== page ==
The International Exhibition of Sherlock Holmes is a “unique and interactive experience showcases areas of forensic science that enabled Sherlock Holmes to solve crimes, as well as the historic underpinnings of author Sir Arthur Conan Doyle’s rich and vibrant stories” opens at the Oregon Museum of Science and Industry (OMSI) this October 2013. Exhibits include Dr. Conan Doyle’s Study, the Science & History behind Sherlock Holmes’s methods, a recreation of Sherlock Holmes’ sitting room at 221B Baker Street and an exhibit dedicated to Sherlockiana and Culture in all it’s manifestations. For the latest news and updates regarding what is sure to be one of the greatest popular Sherlock Holmes events in decades make sure to follow @SherlockExhibit on Twitter and The International Exhibition of Sherlock Holmes on Facebook. Speaking of news, on September 18th their Facebook and Twitter excitedly announced “The first artifact crate from the UK arrived at the Oregon Museum of Science and Industry (OMSI) today!”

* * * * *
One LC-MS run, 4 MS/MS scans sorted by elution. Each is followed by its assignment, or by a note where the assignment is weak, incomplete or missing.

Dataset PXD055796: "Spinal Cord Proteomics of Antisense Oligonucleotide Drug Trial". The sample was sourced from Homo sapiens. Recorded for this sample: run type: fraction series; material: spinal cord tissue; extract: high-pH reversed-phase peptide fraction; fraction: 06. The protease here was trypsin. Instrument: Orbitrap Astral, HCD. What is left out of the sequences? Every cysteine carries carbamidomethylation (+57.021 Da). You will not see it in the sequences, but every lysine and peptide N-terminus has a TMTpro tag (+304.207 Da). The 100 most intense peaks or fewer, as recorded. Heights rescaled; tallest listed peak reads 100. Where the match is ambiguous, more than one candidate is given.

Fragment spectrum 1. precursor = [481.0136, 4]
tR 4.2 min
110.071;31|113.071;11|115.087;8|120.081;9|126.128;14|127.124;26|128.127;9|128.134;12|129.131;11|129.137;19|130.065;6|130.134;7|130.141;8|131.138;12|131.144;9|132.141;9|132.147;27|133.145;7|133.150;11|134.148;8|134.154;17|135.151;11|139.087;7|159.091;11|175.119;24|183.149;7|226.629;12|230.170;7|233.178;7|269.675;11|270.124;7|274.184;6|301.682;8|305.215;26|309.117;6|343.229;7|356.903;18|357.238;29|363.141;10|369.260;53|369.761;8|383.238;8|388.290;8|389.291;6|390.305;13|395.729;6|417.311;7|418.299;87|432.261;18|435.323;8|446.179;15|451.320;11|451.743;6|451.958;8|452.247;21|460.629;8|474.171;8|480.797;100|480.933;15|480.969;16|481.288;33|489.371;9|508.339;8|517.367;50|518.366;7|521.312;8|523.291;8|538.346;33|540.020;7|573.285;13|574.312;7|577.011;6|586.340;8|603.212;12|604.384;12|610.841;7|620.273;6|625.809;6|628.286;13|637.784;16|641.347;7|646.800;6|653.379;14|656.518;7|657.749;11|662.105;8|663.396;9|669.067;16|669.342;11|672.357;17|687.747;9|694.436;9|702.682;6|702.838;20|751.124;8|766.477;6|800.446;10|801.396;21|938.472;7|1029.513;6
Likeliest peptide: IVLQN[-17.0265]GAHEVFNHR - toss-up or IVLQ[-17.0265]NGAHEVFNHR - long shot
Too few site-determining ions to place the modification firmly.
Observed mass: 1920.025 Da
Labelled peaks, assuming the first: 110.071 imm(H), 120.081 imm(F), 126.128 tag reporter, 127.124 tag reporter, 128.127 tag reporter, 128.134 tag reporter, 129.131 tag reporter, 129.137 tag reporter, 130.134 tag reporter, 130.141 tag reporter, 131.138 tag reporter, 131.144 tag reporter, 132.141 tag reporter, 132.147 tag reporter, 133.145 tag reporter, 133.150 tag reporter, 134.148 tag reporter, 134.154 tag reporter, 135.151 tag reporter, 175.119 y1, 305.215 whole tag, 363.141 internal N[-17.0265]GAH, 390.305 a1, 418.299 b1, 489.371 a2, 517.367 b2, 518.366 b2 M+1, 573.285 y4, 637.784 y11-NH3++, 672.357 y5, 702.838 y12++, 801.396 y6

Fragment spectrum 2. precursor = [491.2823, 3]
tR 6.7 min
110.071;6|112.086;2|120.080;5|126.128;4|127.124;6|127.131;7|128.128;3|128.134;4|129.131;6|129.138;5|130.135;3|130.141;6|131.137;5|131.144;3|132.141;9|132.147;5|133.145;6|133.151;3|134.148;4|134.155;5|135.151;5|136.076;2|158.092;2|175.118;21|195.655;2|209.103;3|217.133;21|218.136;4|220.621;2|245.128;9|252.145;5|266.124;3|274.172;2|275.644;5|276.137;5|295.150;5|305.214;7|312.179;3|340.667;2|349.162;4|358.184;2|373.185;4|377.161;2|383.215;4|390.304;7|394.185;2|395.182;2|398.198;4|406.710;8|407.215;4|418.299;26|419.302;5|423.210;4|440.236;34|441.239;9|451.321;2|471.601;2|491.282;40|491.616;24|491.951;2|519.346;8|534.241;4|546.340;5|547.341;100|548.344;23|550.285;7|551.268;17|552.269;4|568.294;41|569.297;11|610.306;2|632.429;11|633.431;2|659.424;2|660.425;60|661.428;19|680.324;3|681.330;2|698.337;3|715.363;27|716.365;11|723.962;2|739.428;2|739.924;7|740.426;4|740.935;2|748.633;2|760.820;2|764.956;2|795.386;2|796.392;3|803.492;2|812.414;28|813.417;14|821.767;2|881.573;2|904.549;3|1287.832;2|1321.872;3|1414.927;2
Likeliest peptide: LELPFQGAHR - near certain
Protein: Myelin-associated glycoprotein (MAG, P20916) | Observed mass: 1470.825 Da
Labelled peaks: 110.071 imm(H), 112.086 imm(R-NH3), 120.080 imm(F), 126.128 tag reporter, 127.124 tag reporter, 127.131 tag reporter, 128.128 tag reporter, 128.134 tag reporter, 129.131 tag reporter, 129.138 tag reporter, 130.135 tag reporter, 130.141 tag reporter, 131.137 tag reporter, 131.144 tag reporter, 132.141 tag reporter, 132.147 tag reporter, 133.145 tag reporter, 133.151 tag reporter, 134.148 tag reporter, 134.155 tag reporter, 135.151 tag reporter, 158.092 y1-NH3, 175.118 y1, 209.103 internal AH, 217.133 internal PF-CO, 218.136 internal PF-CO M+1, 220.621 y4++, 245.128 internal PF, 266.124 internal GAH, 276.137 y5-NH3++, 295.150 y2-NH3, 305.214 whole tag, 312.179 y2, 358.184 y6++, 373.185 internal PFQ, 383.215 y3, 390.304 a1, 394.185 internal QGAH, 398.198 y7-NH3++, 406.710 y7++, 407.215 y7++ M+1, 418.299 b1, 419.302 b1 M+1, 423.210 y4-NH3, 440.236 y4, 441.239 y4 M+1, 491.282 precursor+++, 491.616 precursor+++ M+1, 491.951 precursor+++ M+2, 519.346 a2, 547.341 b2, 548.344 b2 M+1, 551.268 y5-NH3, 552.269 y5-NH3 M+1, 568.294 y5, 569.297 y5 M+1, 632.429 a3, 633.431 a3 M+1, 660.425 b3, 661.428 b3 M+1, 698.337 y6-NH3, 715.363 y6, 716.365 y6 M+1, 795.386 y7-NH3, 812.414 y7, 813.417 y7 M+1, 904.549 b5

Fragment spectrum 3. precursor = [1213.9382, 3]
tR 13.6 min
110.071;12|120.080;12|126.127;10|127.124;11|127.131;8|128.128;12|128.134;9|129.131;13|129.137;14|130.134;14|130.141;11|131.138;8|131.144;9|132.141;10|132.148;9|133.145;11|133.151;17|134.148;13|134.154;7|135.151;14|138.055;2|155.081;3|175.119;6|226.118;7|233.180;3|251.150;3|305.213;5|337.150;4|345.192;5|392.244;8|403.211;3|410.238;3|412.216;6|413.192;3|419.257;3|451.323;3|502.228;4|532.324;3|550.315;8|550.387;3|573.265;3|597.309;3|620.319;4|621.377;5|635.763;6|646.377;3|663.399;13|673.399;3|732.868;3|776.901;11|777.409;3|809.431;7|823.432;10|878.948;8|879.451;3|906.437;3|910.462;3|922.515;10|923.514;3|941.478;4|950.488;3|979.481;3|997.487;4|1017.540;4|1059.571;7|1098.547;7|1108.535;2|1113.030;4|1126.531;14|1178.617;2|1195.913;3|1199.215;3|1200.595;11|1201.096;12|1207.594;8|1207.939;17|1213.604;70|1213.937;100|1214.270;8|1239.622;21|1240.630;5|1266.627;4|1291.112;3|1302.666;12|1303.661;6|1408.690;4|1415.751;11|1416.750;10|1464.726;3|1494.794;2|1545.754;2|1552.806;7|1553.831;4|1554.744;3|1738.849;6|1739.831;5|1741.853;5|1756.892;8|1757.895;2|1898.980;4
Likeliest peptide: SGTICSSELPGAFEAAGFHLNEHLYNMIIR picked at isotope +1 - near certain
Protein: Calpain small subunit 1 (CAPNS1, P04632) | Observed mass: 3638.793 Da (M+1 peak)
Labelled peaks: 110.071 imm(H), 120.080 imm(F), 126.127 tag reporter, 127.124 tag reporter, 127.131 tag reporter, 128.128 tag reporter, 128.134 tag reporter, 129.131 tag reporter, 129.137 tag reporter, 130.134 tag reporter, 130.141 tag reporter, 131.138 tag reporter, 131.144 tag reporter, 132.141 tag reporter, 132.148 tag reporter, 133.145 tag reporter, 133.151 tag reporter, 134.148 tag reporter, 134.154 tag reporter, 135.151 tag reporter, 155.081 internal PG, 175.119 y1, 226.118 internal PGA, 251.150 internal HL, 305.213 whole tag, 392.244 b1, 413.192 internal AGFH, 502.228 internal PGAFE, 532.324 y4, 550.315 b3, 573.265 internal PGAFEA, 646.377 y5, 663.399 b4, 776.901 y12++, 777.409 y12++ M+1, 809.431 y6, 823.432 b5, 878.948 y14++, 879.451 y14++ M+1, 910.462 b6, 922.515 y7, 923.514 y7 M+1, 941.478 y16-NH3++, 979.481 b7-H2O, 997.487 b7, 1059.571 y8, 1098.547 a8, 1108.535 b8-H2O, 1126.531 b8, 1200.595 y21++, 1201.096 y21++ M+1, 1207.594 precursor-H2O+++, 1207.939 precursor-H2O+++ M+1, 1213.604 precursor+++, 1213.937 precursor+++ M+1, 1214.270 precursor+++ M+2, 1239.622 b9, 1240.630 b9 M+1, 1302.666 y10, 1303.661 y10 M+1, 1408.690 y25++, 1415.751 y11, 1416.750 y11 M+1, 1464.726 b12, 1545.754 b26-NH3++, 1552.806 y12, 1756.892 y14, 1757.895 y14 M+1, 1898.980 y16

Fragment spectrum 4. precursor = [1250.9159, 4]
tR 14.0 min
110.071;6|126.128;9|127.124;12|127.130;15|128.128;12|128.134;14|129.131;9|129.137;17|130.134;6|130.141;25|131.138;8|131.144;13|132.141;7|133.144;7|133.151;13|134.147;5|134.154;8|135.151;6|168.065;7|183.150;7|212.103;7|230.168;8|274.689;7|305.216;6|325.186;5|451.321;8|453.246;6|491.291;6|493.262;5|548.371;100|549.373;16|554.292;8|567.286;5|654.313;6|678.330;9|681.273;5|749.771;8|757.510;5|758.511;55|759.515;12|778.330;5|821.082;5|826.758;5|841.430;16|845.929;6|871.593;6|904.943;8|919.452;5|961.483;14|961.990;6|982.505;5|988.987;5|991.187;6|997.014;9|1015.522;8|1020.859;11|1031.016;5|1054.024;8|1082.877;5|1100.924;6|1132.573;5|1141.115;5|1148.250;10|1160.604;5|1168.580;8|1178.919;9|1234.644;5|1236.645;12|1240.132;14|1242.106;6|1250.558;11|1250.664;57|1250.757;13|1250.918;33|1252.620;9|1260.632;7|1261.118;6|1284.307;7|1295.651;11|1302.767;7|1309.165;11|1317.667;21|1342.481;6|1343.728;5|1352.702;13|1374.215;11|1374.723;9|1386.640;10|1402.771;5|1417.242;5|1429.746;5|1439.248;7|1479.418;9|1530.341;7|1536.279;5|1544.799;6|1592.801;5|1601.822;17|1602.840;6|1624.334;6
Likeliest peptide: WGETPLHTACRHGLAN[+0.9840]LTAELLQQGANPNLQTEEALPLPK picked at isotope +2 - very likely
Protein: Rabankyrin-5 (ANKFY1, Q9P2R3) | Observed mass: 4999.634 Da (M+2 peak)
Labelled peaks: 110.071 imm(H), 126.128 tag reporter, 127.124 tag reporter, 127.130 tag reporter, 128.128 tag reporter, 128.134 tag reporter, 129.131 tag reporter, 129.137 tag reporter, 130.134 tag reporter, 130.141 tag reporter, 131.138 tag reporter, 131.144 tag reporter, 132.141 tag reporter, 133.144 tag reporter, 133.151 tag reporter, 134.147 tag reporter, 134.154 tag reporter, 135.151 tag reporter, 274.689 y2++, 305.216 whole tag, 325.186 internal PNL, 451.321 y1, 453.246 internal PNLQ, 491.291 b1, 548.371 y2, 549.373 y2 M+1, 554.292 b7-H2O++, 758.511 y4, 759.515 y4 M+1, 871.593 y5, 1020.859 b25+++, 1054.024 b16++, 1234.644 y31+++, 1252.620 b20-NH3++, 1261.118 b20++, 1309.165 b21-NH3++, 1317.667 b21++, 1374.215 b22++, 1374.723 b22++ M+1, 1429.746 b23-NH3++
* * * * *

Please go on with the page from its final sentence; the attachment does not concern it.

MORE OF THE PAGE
|[Click for a PDF of the International Exhibition of Sherlock Holmes Press Release.]
|The opening scene of "The Priory School"
|[“Holy Sherlock Holmes!" Congratulations Jerry.]
Lyndsay Faye, as announced last week, appeared at The Mysterious Bookshop in NYC for the launch of her latest novel, the sequel to the excellent The Gods of Gotham, Seven For a Secret - and it was a ‘Wilde time.’ Not surprisingly there was a strong Sherlockian presence on hand to support Ms Faye as she discussed the world of Timothy and Val Wilde as well as the time period in which they lived. Most interestingly was her discussion of the various reactions she’s received regarding the moral outlook and attitudes of the characters, in particular the criticism (by some) that Timothy Wilde’s views on blacks, gays and religion are overly ‘modern’. For further proof that Ms Faye’s literary star is rising, read her interview in last Sunday’s LA Review of Books “Sherlockian Girl Goes Wilde" (Ha! Get it?)